Friday, August 15, 2008
Kensington TB hospital, St. Brides, Pemb.coast
Kensington TB hospital, St. Brides
Dr Carole Reeves writes:
Dr Ivor Williams forced to leave Craig-y-nos
Dr Williams’ daughter Mary, hinted that her father had been at Craig-y-nos twice but didn’t know any details. I managed to find the full story in his staff file at the National Library of Wales.
Dr Williams was first appointed Medical Superintendent in October 1937 on the retirement of Dr Lizzie Clark (who’d been at Craig-y-nos for 10 years). He’d previously been Senior Resident Medical Officer at Glan Ely Hospital, a sanatorium near Cardiff. Dr Williams and his wife settled into newly refurbished accommodation near the Patti Theatre.
By the summer of 1939, however, he was asked to transfer to Kensington Hospital, St Brides Bay, Pembrokeshire, so that Dr Fenwick Jones could take over at Craig-y-nos. Fenwick Jones, at that time Medical Superintendent to North Wales Sanatorium, was said to be ‘in indifferent health’ and Craig-y-nos was seen as a soft option to keep him in a job ‘without loss of status’ – these are the exact word in a confidential file dated 4 August 1939.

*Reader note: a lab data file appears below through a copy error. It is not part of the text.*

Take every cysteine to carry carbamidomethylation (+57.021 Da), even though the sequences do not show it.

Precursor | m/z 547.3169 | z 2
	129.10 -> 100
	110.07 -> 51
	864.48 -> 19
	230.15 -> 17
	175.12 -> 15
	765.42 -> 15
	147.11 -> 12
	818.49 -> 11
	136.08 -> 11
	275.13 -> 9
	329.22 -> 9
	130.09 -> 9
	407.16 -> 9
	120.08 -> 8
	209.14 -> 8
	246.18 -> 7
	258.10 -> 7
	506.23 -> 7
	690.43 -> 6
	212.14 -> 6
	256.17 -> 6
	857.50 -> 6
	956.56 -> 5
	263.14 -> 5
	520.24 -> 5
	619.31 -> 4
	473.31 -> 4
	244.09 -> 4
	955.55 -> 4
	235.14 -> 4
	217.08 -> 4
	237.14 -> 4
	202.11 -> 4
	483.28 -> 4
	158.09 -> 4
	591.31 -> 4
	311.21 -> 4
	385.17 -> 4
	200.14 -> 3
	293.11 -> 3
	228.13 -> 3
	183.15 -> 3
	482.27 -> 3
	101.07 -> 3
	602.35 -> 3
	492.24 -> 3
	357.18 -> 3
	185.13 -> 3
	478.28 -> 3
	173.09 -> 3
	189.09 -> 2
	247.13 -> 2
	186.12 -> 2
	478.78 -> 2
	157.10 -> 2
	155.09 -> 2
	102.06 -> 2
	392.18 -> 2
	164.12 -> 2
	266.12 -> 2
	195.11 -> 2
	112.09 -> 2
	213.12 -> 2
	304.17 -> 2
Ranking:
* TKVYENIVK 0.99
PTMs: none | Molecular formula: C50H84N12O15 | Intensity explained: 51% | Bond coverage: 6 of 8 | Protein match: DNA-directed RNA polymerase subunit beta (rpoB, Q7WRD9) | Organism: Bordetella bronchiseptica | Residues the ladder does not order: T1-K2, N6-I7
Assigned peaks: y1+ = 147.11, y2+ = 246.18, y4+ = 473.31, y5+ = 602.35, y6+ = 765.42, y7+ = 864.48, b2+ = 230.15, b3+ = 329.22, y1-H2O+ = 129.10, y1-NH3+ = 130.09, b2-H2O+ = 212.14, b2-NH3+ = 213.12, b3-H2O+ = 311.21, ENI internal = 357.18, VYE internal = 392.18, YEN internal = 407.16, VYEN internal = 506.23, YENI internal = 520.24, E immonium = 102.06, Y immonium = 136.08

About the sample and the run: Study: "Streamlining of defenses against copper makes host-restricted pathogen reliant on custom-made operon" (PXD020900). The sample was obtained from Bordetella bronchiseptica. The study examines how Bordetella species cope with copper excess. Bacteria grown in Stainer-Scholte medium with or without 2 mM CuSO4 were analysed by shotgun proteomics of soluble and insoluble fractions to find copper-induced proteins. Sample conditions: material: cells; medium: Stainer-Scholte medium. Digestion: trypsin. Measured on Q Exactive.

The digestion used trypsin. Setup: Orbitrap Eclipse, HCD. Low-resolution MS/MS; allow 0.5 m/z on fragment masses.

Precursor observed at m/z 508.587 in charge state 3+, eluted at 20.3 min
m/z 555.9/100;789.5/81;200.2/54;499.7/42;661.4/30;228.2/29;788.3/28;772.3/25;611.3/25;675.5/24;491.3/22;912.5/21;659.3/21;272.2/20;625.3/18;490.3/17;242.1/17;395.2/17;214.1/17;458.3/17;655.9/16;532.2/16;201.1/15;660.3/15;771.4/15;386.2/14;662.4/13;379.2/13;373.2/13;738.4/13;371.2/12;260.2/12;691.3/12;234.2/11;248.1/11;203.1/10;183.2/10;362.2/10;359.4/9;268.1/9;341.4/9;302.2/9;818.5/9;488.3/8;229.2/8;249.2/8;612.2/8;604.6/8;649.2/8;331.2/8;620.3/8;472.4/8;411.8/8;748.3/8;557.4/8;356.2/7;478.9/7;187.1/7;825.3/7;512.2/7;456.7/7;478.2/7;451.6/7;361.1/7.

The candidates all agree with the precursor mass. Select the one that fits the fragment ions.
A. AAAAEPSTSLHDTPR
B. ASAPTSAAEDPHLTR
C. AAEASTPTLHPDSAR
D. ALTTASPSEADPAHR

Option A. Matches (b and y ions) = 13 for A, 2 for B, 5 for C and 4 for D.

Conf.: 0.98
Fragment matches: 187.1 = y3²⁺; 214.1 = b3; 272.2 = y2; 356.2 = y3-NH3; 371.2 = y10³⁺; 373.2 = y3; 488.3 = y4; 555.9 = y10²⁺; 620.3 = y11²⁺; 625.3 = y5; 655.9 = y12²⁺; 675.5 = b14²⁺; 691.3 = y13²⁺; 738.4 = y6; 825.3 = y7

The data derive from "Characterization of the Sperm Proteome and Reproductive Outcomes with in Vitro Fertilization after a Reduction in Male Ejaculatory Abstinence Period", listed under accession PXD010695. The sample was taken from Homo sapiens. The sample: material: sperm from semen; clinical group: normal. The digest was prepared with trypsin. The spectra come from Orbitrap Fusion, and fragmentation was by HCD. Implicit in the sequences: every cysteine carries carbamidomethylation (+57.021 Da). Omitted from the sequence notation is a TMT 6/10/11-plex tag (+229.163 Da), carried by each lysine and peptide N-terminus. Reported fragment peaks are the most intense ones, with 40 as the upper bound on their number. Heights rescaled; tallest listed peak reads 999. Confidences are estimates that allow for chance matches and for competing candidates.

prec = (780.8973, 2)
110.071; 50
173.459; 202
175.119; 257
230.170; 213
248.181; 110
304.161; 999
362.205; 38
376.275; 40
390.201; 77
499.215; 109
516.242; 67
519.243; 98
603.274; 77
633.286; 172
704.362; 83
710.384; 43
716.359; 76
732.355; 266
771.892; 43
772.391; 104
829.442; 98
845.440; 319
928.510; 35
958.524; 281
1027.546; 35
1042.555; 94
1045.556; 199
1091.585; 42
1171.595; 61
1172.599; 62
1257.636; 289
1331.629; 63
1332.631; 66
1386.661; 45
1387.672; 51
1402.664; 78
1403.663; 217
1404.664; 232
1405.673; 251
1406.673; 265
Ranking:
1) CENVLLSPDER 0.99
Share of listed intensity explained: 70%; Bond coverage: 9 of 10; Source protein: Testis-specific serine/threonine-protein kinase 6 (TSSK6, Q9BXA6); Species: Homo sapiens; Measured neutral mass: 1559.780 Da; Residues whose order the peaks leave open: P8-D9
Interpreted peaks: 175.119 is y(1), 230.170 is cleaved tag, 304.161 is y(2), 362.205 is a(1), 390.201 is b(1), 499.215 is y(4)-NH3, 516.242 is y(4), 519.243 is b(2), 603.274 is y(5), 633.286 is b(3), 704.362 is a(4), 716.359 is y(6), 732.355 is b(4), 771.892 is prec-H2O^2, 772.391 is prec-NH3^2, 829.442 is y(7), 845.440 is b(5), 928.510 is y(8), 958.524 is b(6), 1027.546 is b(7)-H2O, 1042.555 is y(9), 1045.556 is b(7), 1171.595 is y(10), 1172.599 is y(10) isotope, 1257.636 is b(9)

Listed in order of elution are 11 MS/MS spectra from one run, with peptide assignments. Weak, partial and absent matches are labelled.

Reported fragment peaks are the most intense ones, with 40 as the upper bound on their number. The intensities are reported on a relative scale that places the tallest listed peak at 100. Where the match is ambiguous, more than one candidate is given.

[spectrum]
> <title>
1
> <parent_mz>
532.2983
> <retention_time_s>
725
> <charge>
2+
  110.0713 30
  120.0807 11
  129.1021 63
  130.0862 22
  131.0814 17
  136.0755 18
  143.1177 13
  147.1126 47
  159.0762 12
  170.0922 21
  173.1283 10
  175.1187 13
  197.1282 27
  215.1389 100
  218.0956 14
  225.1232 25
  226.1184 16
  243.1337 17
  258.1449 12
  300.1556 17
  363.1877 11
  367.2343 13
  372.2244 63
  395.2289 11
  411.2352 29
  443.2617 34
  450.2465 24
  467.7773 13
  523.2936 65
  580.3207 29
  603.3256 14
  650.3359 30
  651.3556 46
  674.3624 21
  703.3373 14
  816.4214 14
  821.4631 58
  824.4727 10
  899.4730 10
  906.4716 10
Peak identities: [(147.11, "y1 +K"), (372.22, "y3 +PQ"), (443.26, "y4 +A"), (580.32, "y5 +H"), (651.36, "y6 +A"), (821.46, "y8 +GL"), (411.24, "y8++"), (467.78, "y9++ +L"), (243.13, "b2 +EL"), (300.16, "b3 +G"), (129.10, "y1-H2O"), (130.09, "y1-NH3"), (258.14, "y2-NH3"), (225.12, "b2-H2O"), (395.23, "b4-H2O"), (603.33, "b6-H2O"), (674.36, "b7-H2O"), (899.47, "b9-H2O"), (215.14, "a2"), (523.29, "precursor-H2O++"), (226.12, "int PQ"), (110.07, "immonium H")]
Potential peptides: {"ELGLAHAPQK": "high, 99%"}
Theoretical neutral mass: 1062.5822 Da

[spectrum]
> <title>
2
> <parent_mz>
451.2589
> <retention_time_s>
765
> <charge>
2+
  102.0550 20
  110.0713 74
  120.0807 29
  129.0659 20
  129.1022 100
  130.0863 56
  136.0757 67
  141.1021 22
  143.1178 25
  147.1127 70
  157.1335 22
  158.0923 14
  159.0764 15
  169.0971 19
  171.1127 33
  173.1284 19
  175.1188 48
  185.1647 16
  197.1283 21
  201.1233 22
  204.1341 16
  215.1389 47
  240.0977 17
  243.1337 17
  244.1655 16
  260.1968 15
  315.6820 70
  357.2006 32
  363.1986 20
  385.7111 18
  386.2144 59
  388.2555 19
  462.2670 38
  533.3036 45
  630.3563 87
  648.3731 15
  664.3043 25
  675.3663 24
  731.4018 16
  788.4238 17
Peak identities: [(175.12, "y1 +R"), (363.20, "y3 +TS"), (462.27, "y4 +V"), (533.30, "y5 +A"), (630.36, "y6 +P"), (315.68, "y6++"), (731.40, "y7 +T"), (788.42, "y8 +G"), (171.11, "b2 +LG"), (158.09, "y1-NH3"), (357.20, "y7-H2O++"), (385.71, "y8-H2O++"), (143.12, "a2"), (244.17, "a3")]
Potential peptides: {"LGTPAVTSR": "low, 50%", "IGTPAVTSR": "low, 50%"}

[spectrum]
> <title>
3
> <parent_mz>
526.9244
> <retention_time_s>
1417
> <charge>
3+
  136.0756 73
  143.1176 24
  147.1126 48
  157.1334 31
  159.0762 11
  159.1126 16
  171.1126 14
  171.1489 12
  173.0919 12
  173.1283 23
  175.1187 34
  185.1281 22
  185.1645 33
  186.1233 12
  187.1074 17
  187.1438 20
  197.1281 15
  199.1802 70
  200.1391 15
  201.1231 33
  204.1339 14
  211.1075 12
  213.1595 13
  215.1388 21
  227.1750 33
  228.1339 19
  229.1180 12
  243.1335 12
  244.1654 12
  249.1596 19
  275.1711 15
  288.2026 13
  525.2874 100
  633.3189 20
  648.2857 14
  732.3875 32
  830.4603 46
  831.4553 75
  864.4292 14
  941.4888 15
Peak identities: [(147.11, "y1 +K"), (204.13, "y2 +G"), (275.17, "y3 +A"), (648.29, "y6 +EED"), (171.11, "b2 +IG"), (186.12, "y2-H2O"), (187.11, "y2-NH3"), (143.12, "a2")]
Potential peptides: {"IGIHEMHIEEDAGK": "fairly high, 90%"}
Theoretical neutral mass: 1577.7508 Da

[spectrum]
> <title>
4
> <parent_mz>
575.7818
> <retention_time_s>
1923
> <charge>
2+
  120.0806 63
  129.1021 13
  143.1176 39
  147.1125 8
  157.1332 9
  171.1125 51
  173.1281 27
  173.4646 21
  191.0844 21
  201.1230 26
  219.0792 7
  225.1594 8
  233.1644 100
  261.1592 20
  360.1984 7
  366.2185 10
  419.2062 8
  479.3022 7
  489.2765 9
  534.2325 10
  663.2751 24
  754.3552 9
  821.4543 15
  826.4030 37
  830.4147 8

Needless to say, Dr Williams’ wasn’t best pleased, and wrote to the Welsh National Memorial Association: ‘We are still very reluctant to leave Craig-y-nos after our efforts to succeed here, but if you can find no other solution to the problem we are prepared to accept the verdict with as good a grace as we can muster.’
And so he and his wife went to St Brides, a sanatorium for children with TB of the bones, until October 1947 when Fenwick Jones eventually retired. In that 10 years, although he worked hard to make a success of his new hospital, it is clear that he wasn’t altogether happy and applied for at least three jobs – at Birmingham, Abergele and Gloucester.
The photographs show two views of Kensington Hospital (given to the Association for use as a sanatorium by the 6th Baron Kensington) in about 1930.